Councilmember Clark left office on April 14, 2015.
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School lessons



I understand that the Seattle Public Schools have a tough job when it comes to expanding, renovating or building new schools. We live in fairly built-out city. There aren’t a lot of big lots waiting to have schools plunked down on them. Likewise, when it’s time to renovate or expand a school we have no shortage of arm-chair architects (myself included).

Having said that, I am disappointed at the District’s methods when it comes to the Ingraham High School expansion. Many in the surrounding community have objected to the expansion as designed because it would require the removal of several mature trees on the site. School district officials have been going through design and were part way through City environmental review of their Master Use Permit application when they decided they wanted to cut the trees sooner rather than later. Student safety and weather were cited as reasons, but many people suspect the District became worried the environmental review might result in tree-related mitigation or, worse, a requirement to somehow keep the trees. The latter seems unlikely to me, but that’s the arm-chair permit review in me talking.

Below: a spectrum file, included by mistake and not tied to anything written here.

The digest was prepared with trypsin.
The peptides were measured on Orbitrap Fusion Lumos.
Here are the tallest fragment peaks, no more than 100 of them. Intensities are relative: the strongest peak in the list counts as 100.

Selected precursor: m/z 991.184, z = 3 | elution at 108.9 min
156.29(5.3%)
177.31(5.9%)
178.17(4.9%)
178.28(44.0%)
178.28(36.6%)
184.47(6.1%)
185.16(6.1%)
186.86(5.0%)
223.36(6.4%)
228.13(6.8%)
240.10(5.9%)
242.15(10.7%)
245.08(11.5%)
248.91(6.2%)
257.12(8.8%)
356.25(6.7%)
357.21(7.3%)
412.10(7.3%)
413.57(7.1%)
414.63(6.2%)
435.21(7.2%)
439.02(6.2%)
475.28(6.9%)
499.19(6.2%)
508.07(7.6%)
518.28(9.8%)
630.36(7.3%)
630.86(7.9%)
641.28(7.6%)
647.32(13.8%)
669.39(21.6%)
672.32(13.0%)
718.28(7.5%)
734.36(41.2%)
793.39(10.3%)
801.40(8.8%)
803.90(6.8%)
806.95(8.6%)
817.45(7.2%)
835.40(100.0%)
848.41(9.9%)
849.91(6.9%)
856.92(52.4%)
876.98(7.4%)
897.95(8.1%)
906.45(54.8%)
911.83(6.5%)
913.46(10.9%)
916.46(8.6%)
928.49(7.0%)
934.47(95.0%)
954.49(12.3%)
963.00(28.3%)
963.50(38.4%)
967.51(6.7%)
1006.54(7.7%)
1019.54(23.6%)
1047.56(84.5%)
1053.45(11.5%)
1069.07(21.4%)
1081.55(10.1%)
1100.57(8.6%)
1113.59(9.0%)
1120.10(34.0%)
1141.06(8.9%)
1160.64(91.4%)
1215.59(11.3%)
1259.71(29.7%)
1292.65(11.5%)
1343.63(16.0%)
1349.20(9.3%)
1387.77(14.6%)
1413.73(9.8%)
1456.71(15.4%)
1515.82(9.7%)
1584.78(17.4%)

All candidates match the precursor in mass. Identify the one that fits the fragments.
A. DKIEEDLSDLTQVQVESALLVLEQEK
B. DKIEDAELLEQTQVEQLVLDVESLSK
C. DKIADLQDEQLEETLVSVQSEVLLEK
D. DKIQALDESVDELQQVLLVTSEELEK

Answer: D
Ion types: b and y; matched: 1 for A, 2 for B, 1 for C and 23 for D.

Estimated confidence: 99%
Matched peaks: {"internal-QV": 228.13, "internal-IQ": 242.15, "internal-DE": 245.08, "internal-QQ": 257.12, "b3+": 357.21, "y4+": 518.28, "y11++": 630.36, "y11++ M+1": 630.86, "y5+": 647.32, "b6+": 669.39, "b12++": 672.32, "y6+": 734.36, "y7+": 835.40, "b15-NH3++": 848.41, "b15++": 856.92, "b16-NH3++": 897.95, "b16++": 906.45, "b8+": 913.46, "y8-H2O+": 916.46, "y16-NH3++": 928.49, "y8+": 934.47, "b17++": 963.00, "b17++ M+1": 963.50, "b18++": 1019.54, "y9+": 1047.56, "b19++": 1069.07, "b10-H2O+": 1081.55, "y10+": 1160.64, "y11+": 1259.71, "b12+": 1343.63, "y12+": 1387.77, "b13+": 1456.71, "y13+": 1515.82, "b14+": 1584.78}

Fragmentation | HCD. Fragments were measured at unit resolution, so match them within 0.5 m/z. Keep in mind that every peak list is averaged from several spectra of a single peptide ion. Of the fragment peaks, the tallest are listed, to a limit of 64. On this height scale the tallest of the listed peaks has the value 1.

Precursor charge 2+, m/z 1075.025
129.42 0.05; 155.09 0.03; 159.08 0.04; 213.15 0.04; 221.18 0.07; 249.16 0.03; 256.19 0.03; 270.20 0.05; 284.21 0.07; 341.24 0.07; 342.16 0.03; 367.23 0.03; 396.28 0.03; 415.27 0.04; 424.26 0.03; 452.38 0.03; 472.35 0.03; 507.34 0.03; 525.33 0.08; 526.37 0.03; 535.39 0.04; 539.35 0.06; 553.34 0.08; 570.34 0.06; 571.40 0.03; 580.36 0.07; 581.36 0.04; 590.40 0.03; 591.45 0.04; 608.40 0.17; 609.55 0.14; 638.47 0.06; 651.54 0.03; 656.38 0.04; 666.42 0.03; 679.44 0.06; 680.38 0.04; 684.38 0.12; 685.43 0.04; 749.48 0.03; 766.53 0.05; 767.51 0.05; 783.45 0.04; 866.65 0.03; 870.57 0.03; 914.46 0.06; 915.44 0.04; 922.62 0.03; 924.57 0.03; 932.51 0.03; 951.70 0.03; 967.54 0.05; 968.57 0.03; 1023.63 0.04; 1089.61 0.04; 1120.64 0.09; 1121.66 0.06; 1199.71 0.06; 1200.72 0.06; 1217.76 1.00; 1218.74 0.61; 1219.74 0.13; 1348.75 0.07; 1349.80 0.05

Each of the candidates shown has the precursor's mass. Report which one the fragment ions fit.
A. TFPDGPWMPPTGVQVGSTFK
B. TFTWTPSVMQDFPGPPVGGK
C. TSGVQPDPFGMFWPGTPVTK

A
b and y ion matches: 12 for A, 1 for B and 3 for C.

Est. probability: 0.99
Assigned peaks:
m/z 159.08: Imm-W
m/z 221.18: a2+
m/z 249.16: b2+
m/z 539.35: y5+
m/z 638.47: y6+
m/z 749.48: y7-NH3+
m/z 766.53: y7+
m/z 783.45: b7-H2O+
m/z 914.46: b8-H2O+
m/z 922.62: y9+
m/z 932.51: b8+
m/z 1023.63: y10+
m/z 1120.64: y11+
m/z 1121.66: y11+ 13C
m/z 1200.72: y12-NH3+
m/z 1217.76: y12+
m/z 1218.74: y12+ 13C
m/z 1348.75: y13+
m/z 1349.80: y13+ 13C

It’s simply bad form to alter the site when environmental review of your proposal is happening. The goal of environmental review (a goal I thought until now was shared by all) is to rationally review a project for the impacts it could have on the environment and surrounding community. If you start deleting or changing elements of your site, you remove elements the environmental review could have said were important. Filling in wetlands is a classic example. “Wetlands? What wetlands?”

So, if you want to cut the trees sooner rather than later and your environmental review isn’t yet complete, what do you do? If you’re the District you pull your permit application so that there’s suddenly nothing to review. Then, after you’ve cut the trees, you resubmit your permit application.

I actually want to see Ingraham expanded as quickly as possible. However, the District broke with the intent of environmental review. We as a community have agreed that environmental review is important to us. To have a government entity make an end run sends a horrible signal to other developers and chips away at the broad compact we all share when it comes to urban development and the environment.